02:09:09:03-02:09:36:05

RYAN CROSS VO
With Jazz, you know, you are able to interact with the stars of jazz. Somebody like Winton Marcellus or Branford or Ray Brown, which was my teacher, you can just go up to them and say 'Hey!' Its a community and that community is what really drew me to jazz music. There's those times and you'll get too inside and those jazz masters will be sitting in the audience, those jazz legends will come out and be like "Hey man, connect".
Con el jazz eres capaz de interactuar con las estrellas del jazz. Alguien como Winton Marcellus o Branford o Ray Brown, que fue mi profesor, puedes ir hasta ellos y decir hola. Es una comunidad y esa comunidad es lo que realmente me atrajo al jazz. Hay algunos momentos en los que te integras y esos maestros del jazz estarán sentados en el público, esas leyendas del jazz se acercarán y dirán “Venga, conéctate!”.


02:09:36:23-02:09:43:23
HUBERT DREYFUS VO
You have to see and partly in watching this movie you are seeing how people can resist it.
Tienes que ver y en parte viendo esta película te das cuenta de cómo la gente puede resistirse.

02:10:00:10-02:10:17:09

HIROSHI SAKAGUCHI VO
In the community, you have the saw mill, the store, carpenter and the owner. Now, just mostly Japan, the whole country is like "money!" Just sell! Sell! Doesn't matter any kind of wood.
En la comunidad, tienes el molino, la tienda, el carpintero y el dueño. Ahora, sobre todo en Japón, el país entero grita: “¡Dinero!”. “¡Limítate a vender!”. No tiene ninguna importancia el tipo de madera.

02:10:30:05-02:11:11:07
LEAH CHASE VO
If I would not be back here, how many African-American restaurants you'd see? None...And if I had not stayed here all the time I did, the community would have gone down to nothing, to nothing. You stay in a community and you build it and you make it work. I have to do what I have to do, I had to go to that park this morning and cook these 20 gallons of gumbo before I go and serve it out there and thats a fun thing about today. Look how many people you made happy, just with a little cup of gumbo.
Si yo no estuviera aquí, ¿cuántos restaurantes afroamericanos verías? Ninguno... Y si no me hubiese quedado aquí la comunidad se habría convertido nada, nada. Te quedas en una comunidad y la construyes y la haces funcionar. Tengo que hacer lo que tengo que hacer, tengo que ir a ese parque esta mañana y cocinar 70 litros de sopa antes de servirlos y eso es algo divertido. Mire a cuánta gente has hecho feliz, con solo una pequeña taza de sopa.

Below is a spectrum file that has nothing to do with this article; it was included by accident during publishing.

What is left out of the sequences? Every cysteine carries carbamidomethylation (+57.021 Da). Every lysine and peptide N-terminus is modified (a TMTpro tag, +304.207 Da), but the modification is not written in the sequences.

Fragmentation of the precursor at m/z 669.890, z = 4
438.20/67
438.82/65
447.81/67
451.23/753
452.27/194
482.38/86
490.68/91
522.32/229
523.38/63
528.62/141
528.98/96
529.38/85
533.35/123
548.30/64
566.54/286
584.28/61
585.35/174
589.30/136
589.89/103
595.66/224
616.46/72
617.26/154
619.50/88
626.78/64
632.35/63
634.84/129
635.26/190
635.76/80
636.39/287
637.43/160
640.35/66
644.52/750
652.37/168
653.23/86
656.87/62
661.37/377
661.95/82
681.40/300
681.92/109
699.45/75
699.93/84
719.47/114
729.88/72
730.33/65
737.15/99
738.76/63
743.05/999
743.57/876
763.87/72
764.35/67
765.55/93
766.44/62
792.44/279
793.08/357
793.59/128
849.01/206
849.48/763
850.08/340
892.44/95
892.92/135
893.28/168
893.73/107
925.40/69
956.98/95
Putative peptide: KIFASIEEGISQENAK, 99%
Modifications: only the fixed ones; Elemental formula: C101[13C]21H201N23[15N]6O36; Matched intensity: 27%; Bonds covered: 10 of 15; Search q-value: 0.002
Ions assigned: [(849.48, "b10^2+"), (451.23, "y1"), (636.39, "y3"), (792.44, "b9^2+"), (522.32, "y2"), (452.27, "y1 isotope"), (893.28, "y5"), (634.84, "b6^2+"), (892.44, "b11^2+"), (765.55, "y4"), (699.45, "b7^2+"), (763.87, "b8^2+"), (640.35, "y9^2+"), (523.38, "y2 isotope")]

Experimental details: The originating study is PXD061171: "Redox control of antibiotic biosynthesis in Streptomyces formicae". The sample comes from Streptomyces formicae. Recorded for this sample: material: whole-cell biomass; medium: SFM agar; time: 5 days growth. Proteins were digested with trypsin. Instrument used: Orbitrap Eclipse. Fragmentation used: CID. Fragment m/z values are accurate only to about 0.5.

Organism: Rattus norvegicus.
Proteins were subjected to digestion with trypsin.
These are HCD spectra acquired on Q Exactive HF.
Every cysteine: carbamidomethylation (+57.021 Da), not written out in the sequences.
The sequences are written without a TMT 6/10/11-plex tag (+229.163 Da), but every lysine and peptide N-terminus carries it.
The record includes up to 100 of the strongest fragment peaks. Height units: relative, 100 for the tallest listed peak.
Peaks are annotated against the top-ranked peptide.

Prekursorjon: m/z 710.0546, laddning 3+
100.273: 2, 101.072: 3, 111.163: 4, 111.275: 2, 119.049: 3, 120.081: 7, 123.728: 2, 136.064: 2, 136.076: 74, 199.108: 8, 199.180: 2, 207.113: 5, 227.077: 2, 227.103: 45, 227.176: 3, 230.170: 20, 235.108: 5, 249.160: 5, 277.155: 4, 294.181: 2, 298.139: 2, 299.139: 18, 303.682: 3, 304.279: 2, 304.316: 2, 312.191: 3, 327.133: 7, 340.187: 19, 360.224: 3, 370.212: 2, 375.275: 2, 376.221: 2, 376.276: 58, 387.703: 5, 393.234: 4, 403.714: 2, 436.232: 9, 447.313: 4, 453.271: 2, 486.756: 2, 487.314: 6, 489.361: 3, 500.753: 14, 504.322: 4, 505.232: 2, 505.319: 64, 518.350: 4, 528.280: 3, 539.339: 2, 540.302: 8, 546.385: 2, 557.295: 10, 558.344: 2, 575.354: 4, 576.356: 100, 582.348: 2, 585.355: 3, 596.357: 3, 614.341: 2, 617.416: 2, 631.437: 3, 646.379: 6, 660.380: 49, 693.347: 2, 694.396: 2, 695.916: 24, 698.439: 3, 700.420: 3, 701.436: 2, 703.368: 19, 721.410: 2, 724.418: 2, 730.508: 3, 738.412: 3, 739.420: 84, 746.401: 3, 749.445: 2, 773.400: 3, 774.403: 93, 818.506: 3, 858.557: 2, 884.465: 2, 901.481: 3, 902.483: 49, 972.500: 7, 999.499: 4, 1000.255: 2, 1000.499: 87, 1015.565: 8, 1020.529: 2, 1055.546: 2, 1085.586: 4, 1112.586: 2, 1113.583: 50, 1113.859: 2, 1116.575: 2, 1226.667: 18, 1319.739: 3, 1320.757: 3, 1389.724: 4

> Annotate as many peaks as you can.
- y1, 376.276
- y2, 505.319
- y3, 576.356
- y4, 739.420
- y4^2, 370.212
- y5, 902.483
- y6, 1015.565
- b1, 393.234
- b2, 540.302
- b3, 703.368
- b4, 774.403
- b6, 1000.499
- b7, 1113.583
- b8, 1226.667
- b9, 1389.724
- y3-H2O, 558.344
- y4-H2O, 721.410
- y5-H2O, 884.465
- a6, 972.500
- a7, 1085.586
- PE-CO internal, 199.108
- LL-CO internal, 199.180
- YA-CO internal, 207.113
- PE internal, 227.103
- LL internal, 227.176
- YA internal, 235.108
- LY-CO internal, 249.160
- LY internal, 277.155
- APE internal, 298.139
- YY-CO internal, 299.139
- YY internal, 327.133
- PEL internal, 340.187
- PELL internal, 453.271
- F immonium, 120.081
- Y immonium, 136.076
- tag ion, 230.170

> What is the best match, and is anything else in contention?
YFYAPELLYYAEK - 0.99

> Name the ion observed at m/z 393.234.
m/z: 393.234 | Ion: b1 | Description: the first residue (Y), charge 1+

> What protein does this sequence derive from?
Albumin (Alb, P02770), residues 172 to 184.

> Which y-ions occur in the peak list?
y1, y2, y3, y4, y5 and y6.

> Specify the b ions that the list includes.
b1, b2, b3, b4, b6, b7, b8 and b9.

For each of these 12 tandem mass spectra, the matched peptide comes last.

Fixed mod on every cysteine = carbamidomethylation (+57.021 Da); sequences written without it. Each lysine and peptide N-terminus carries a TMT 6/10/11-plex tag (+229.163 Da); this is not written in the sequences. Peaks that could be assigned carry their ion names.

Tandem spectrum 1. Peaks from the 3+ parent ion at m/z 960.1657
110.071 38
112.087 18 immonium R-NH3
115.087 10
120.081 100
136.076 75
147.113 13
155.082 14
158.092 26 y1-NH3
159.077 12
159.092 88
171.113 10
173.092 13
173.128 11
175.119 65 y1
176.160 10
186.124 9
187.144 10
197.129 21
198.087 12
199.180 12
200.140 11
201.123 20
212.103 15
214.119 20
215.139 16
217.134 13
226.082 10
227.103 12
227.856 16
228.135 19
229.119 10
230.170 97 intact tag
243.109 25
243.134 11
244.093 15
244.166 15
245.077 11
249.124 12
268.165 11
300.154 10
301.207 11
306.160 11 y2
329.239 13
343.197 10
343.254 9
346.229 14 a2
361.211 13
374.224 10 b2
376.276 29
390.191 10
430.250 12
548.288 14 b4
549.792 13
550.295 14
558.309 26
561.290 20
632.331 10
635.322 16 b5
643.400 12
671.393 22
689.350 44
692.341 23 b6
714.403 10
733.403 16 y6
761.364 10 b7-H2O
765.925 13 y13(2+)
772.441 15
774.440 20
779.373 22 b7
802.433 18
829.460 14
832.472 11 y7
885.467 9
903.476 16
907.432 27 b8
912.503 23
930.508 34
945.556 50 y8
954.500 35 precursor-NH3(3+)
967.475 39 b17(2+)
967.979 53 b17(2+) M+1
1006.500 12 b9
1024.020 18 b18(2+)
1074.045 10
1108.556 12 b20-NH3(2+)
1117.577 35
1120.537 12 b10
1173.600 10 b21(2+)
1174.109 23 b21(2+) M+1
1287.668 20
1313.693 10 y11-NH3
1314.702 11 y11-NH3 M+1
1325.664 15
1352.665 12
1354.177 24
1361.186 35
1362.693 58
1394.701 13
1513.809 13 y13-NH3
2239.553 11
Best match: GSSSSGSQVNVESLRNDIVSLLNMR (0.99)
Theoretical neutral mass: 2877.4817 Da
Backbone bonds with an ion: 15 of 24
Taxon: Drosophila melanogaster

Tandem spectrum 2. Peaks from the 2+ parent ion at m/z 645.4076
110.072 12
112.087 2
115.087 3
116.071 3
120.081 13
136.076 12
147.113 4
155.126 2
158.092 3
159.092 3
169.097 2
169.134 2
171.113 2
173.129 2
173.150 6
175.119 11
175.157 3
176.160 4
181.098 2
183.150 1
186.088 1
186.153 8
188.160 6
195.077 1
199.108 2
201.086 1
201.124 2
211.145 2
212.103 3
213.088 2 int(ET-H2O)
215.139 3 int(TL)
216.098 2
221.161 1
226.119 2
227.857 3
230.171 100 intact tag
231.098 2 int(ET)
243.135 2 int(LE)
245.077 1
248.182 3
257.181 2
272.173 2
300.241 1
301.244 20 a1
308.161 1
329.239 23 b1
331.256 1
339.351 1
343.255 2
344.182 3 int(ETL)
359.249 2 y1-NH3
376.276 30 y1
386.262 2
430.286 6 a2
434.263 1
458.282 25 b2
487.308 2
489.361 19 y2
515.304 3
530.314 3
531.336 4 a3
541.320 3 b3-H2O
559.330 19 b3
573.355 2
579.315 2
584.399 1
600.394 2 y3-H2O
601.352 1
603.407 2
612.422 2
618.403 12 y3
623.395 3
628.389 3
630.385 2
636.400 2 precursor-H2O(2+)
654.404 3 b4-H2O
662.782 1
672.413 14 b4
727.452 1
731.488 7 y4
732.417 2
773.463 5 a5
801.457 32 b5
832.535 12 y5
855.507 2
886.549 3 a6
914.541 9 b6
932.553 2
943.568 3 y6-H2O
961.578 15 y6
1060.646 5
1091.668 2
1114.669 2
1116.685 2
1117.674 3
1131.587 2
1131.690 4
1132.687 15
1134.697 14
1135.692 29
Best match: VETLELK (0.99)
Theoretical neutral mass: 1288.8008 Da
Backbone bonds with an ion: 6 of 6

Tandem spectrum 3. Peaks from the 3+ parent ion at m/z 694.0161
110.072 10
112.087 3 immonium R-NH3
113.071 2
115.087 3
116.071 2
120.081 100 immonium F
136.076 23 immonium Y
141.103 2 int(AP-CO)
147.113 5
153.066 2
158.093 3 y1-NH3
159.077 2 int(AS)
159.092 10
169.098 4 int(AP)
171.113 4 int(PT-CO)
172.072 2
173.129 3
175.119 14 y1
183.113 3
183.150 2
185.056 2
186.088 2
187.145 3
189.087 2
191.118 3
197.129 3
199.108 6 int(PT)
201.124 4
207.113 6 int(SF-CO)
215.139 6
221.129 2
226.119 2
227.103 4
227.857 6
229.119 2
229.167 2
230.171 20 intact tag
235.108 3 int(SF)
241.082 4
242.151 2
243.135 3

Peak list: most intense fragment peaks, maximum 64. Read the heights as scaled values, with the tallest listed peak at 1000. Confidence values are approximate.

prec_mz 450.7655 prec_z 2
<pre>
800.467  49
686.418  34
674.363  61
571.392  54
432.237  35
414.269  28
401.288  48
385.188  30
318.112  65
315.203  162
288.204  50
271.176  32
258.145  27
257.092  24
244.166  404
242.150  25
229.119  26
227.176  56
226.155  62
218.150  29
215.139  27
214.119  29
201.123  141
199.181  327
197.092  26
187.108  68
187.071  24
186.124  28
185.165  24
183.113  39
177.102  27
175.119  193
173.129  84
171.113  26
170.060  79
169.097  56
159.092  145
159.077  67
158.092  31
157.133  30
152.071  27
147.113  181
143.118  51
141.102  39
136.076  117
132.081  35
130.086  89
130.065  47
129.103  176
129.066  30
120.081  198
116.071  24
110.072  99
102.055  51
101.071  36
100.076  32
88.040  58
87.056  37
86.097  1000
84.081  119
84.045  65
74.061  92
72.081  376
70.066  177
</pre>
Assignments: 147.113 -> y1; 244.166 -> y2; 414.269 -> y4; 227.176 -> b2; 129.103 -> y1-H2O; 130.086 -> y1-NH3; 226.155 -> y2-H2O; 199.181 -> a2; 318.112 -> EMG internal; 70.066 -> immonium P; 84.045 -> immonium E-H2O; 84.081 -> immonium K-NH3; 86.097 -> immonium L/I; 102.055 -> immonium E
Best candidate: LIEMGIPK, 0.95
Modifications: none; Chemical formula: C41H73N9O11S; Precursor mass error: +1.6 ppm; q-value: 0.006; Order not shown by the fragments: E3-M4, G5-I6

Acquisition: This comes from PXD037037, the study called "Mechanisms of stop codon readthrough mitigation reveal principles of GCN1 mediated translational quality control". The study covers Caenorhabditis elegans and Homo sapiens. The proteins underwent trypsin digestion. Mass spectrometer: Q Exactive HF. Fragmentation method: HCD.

02:11:13:04-02:11:51:23

CHARLES TAYLOR VO
Why is it that there is something so powerful about eating together?  We could all just take a quick hamburger and talk, yeah sure, we could. But there is something about eating together about experiencing together the really good taste of this meal, the experience of sipping the wine together. But also it goes deeper than that, humans need to eat to live, so we are in a collective act we are sustaining life our life together. 

02:11:55:07-02:11:58:21
TAO RUSPOLI VO
So you were saying good food gives rise to good flamenco?

¿Entonces usted dice que la buena comida da lugar al buen flamenco?

02:12:01:05-02:12:25:15
MANUEL MOLINA VO
Well actually good flamenco comes from NOT having food. But when there IS food, that's reason enough to have flamenco party! That's what we Gypsies have, we don't need a lot of money for a party. We can buy a melon, we can have a party.
Bueno, en realidad el buen flamenco viene de no tener comida. Pero cuando hay comida, ¡esa es una buena razón para organizar una fiesta flamenca! Eso es lo que tenemos los gitanos, no necesitamos mucho dinero para una fiesta. Podemos comprar un melón y podemos organizar una fiesta.



XIV. A Sense of the Sacred

02:12:31:02-02:13:48:04

ELIZABETH GILBERT VO
Centuries ago in the deserts of North Africa people used to gather for these moonlight dances of sacred dancing music that would go on for hours and hours until dawn, and they were always magnificent because the dancers were professionals and they were terrific. Every once in a while, very rarely, something would happen and one of these performers would actually become transcendent. And it was like time would stop and the dancer would sort of step through some kind of portal. And he wasn't doing anything different than he had ever done a thousand nights before, but everything would align and all of the sudden he would longer appear to be merely human. He would be lit from within and lit from below and all lit up on fire with divinity, and when this happened back then, people knew it for what it was. They called it by its name. They would put their hands together and they would start to chant Allah! Allah! Allah! God! God! God! That's God. You know. Curious historical footnote: when the Moors invaded Southern Spain, they took this custom with them and the pronunciation changed over the centuries from Allah! Allah! Allah! to Ole! Ole! Ole! Which you still hear in bullfights and in flamenco dances and in Spain when a performer has done something impossible and magic.